As the first step to create the phylogenetic tree based on the somatic CNAs, the common chromosomal breakpoints were identified using low depth WGS data. For this, multipcf function which is included in copynumber library in R was used (Gamma = 50). Then, a trinary event matrix was constructed. The elements of the matrix are −1, 0, or 1, which are the numeric codes for loss, neutral, or gain. The rows and columns of the event matrix represent samples and segmented chromosomes by common breakpoints. A chromosomal region of a sample was considered as loss or gain when the expected ploidy was smaller than (mean ploidy −0.7) or larger than (mean ploidy +0.7), respectively. If an expected ploidy was between (mean ploidy −0.5) and (mean ploidy +0.5), the region was considered neutral. Otherwise, we considered the element for that region as a missing value. Finally, we constructed the phylogenetic tree using maximum parsimony in R. For phylogenetic tree generation, phangorn library was used. For the phylogenetic tree based on the SNVs, all procedure is same as that of CNAs, except the way of constructing the event matrix. For SNVs, we used 1 for a mutated locus and 0 for a not mutated locus.
Ethics approval and consent to participate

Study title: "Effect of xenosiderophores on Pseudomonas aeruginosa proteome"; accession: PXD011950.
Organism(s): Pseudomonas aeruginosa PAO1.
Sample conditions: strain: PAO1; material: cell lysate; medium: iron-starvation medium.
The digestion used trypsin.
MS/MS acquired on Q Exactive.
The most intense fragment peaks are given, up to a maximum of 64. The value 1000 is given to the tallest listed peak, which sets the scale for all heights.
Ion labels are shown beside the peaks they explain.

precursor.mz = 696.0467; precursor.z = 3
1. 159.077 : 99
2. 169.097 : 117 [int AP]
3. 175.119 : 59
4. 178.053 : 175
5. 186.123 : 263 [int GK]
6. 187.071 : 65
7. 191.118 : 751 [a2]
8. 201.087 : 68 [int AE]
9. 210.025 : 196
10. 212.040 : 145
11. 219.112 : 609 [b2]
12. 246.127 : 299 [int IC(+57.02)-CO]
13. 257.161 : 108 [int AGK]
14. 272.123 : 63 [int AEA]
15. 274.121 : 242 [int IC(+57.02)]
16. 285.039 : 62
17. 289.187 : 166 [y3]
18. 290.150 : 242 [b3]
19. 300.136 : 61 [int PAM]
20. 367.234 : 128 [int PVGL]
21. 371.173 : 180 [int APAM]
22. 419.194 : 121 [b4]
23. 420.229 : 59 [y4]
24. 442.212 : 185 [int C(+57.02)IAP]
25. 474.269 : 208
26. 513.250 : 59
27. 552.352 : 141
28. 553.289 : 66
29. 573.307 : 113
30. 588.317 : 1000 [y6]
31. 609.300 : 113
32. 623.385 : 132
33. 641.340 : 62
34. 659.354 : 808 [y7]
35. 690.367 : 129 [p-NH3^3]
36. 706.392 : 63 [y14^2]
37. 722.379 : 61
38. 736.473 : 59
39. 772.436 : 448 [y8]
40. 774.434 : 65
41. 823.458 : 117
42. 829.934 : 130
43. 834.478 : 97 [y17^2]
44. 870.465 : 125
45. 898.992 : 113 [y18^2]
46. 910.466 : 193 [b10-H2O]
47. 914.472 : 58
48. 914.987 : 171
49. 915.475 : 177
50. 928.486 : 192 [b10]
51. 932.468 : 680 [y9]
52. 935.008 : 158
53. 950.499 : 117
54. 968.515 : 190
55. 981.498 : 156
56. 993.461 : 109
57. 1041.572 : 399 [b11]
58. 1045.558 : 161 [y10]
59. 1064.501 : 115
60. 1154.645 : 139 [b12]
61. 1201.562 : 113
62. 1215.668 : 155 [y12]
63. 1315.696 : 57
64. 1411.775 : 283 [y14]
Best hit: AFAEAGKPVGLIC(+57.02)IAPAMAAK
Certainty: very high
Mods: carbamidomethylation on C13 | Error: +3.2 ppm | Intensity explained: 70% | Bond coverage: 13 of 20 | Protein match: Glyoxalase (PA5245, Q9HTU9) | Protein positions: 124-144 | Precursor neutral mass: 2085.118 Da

This study was approved by the Institutional Review Board (IRB) at Seoul National University Hospital (Registration number: 1305-546-487) and performed in compliance with the Helsinki Declaration. We obtained informed consent from the patient prior to primary debulking surgery to be used in research.
Availability of data and materials
The datasets used and/or analyzed during the current study are available from the corresponding author on reasonable request.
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This research was supported by a grant of the Korea Health Technology R&D Project through the Korea Health Industry Development R&D Project through the Korea Health Industry Development Institute (KHIDI), funded by the Ministry of Health & Welfare, Republic of Korea (grant number: HI16C2037 and HA17C0037).
The authors declare no competing interests.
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Kim, S., Kim, S., Kim, J. et al. Evaluating Tumor Evolution via Genomic Profiling of Individual Tumor Spheroids in a Malignant Ascites. Sci Rep 8, 12724 (2018). https://doi.org/10.1038/s41598-018-31097-y
- Tumor Spheroids
- Malignant Ascites
- Single Nucleotide Variants (SNVs)
- Copy Number Alterations (CNAs)
- Epithelial Ovarian Cancer